He said he had absolutely “no idea” this was coming. Those were his exact words — “no idea” — which he repeated over and over. He was very sad about that. He said he thought he had a lot more time. This whole thing came as a tremendous shock to him, not because he was alive on the other side, but because his human life had ended so abruptly and unexpectedly. All the goals and plans he had in the works were instantly discontinued by his passing, and I got the sense he felt he’d left a lot undone. I could see that it was very hard for him to accept his death and that he was absolutely stunned by it. There were a lot of things in his physical life he really liked, and it was very hard for him to accept that they were gone.
I felt very compassionately towards him, so I did my best to comfort and console him. He communicated that he should have accomplished more as an individual, that he should have been more aggressive about getting things done. You see, Ron was the kind of person who would often talk to me (and others I presume) about his long-term goals and plans, such as getting his own blog off the ground. However, when it came to taking action, he seemed to have a hard time working on his own goals because he poured so much time into helping others achieve their goals. I know this is what his heart led him to do, but I think he had a hard time getting his head around it.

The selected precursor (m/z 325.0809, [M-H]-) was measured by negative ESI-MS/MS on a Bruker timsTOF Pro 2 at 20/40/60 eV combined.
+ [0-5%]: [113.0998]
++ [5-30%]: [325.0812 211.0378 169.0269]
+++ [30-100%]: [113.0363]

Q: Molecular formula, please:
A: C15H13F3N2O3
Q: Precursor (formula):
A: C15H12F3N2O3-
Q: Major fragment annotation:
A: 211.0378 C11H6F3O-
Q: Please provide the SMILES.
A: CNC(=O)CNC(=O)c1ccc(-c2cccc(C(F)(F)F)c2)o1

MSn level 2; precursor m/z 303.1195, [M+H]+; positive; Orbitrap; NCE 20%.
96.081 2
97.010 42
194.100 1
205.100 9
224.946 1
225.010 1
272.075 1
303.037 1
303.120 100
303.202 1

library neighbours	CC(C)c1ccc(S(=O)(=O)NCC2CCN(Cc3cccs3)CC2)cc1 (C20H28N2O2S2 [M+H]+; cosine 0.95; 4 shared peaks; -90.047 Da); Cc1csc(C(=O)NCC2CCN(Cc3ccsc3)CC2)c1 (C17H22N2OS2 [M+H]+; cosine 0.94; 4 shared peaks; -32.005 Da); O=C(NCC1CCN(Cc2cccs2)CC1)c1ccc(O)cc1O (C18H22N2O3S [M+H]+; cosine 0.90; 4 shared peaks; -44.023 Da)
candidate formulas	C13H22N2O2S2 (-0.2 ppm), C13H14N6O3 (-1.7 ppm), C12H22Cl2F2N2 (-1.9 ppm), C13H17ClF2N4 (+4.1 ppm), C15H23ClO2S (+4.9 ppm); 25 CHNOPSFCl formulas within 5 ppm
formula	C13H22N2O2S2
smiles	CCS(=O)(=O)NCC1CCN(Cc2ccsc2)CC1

I reminded Ron of all the good he did and all the people he helped. I tried to help him see that in the long run, individual accomplishment doesn’t mean much, especially once we cross over, and that his best accomplishment here was all the positive ripples he created. I encouraged him to give himself credit for all the people he coached, mentored, and inspired. I think this helped to shift his mindset a little, but I could see it was going to take him a while to process all of this. Dying isn’t something that happens to us every day.